Hugs and condolences for the family, friends, colleagues and fans of director Richard Donner, who was born on 4.24.30 and passed earlier today at age 91. Donner was no visionary auteur but an amiable, well-liked, good-guy journeyman — he behaved like a human being, always got the job done, kept his cool, smoked cigarettes, etc.

Hollywood Elsewhere is an unqualified fan of two things Donner directed — “Nightmare at 20,000 Feet,” the 1963 Twilight Zone episode in which an airborne William Shatner grappled with the sight of a gremlin on the wing, and the original Lethal Weapon (’87), an anarchic, crazy-violent, occasionally funny cop thriller that helped launch a new idea in action films– i.e., the cop who was crazier than the criminals. (Angel Heart, which opened concurrent with Lethal Weapon, advanced the same notion.)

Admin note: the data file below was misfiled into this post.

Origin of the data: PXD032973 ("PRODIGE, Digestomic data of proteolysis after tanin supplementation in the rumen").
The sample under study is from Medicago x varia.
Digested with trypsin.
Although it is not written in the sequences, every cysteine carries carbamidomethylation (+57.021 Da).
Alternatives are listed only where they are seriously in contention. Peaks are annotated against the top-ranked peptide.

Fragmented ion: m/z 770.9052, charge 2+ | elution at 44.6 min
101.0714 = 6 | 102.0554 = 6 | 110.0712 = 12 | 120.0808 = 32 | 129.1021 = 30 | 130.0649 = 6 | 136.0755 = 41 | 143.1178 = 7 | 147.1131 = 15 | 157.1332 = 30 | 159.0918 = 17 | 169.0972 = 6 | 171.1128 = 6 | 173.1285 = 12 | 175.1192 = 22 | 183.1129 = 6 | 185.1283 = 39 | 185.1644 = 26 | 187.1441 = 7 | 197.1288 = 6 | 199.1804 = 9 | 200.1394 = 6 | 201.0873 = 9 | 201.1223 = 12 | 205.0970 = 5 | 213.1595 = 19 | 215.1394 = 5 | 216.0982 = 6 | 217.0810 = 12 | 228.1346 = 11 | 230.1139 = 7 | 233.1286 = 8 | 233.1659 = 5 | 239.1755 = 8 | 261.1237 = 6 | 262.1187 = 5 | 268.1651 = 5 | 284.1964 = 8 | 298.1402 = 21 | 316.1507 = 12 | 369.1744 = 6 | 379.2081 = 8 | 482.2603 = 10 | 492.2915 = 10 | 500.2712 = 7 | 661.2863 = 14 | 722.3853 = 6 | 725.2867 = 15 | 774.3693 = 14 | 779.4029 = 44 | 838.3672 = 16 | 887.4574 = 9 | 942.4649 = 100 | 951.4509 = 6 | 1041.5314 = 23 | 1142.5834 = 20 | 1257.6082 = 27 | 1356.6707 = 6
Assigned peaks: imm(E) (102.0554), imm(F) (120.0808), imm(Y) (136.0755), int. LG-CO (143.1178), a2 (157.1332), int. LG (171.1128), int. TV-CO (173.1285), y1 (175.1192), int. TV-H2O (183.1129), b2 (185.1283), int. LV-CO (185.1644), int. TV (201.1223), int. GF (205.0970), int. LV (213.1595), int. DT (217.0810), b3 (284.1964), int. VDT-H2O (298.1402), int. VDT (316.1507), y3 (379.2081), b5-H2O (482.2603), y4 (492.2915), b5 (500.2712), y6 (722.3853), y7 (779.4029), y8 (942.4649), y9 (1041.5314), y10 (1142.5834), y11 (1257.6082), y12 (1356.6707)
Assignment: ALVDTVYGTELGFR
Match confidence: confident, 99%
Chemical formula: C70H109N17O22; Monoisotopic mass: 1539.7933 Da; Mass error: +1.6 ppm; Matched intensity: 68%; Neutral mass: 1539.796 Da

Be honest — the first Lethal Weapon was the only decent one, and it represented the only time in Donner’s career when he was truly the king of the hill and totally on top of the zeitgiest curve.

I was mezzo mezzo on Superman — didn’t care for the scenes with fat, white-haired Marlon Brando, hated the Jeff East casting as young Chris Reeve, loathed the North Pole ice palace, etc. But I loved Gene Hackman and Ned Beatty‘s interplay (“Otisburg?”).

I’m sorry but I had problems with every other Donner-directed film — The Omen (silly, stupid, annoying), Superman II, The Toy, The Goonies, Ladyhawke, Scrooged, Lethal Weapon 2, Radio Flyer, Lethal Weapon 3, Maverick (a friend called it “a $75 million dollar Elvis Presley film“), Assassins, Conspiracy Theory, Lethal Weapon 4, Tales from the Crypt: Ritual, Timeline, 16 Blocks.